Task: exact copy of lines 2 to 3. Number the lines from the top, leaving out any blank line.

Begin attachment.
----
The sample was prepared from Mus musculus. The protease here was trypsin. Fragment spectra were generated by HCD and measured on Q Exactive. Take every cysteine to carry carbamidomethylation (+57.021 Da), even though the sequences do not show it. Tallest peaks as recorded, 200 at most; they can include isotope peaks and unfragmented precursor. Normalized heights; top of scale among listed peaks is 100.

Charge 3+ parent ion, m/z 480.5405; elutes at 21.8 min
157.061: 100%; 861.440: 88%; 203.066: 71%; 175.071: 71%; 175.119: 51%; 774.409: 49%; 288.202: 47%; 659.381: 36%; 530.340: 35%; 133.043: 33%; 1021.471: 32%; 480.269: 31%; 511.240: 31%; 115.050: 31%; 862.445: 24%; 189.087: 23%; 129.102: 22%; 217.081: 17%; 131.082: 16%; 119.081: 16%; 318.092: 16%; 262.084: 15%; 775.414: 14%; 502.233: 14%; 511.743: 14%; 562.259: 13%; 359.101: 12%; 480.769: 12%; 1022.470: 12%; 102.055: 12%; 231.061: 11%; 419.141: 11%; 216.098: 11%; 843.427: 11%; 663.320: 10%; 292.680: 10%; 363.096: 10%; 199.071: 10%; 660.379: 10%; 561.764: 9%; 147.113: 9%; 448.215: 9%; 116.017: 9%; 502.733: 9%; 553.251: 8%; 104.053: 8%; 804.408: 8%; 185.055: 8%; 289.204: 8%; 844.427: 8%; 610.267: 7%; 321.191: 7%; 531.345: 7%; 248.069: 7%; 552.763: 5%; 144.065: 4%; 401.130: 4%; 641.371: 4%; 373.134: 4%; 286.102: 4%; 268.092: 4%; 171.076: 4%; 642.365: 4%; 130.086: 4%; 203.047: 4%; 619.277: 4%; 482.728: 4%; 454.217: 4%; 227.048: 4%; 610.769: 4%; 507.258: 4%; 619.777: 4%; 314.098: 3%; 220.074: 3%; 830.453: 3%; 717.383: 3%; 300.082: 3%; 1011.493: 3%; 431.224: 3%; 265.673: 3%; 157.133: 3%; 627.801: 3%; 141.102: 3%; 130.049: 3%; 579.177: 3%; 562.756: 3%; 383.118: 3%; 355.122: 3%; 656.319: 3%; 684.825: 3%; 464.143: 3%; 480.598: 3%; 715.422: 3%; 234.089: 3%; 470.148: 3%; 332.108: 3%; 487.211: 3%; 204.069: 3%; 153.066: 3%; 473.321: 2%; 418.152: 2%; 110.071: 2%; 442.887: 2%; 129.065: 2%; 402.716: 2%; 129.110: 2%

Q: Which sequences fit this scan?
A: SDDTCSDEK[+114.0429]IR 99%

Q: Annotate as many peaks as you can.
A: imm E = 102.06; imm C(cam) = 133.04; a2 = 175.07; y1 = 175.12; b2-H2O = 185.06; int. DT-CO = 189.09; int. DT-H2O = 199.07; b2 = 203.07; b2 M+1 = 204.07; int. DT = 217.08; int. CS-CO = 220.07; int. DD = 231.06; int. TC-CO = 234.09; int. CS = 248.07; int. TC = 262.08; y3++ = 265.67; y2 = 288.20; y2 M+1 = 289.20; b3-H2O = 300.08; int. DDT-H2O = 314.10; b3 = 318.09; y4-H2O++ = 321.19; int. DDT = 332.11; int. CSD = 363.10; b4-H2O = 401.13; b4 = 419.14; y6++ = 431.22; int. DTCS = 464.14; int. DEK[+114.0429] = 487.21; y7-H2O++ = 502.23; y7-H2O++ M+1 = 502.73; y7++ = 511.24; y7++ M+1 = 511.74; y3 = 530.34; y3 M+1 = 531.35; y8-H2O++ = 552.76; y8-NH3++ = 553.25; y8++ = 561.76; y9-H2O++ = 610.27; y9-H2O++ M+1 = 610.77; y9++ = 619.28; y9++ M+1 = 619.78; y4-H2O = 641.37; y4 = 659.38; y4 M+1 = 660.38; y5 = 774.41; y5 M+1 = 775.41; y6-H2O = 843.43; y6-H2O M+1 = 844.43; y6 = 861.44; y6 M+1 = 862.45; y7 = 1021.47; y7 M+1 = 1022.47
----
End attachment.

Charge 3+ parent ion, m/z 480.5405; elutes at 21.8 min
157.061: 100%; 861.440: 88%; 203.066: 71%; 175.071: 71%; 175.119: 51%; 774.409: 49%; 288.202: 47%; 659.381: 36%; 530.340: 35%; 133.043: 33%; 1021.471: 32%; 480.269: 31%; 511.240: 31%; 115.050: 31%; 862.445: 24%; 189.087: 23%; 129.102: 22%; 217.081: 17%; 131.082: 16%; 119.081: 16%; 318.092: 16%; 262.084: 15%; 775.414: 14%; 502.233: 14%; 511.743: 14%; 562.259: 13%; 359.101: 12%; 480.769: 12%; 1022.470: 12%; 102.055: 12%; 231.061: 11%; 419.141: 11%; 216.098: 11%; 843.427: 11%; 663.320: 10%; 292.680: 10%; 363.096: 10%; 199.071: 10%; 660.379: 10%; 561.764: 9%; 147.113: 9%; 448.215: 9%; 116.017: 9%; 502.733: 9%; 553.251: 8%; 104.053: 8%; 804.408: 8%; 185.055: 8%; 289.204: 8%; 844.427: 8%; 610.267: 7%; 321.191: 7%; 531.345: 7%; 248.069: 7%; 552.763: 5%; 144.065: 4%; 401.130: 4%; 641.371: 4%; 373.134: 4%; 286.102: 4%; 268.092: 4%; 171.076: 4%; 642.365: 4%; 130.086: 4%; 203.047: 4%; 619.277: 4%; 482.728: 4%; 454.217: 4%; 227.048: 4%; 610.769: 4%; 507.258: 4%; 619.777: 4%; 314.098: 3%; 220.074: 3%; 830.453: 3%; 717.383: 3%; 300.082: 3%; 1011.493: 3%; 431.224: 3%; 265.673: 3%; 157.133: 3%; 627.801: 3%; 141.102: 3%; 130.049: 3%; 579.177: 3%; 562.756: 3%; 383.118: 3%; 355.122: 3%; 656.319: 3%; 684.825: 3%; 464.143: 3%; 480.598: 3%; 715.422: 3%; 234.089: 3%; 470.148: 3%; 332.108: 3%; 487.211: 3%; 204.069: 3%; 153.066: 3%; 473.321: 2%; 418.152: 2%; 110.071: 2%; 442.887: 2%; 129.065: 2%; 402.716: 2%; 129.110: 2%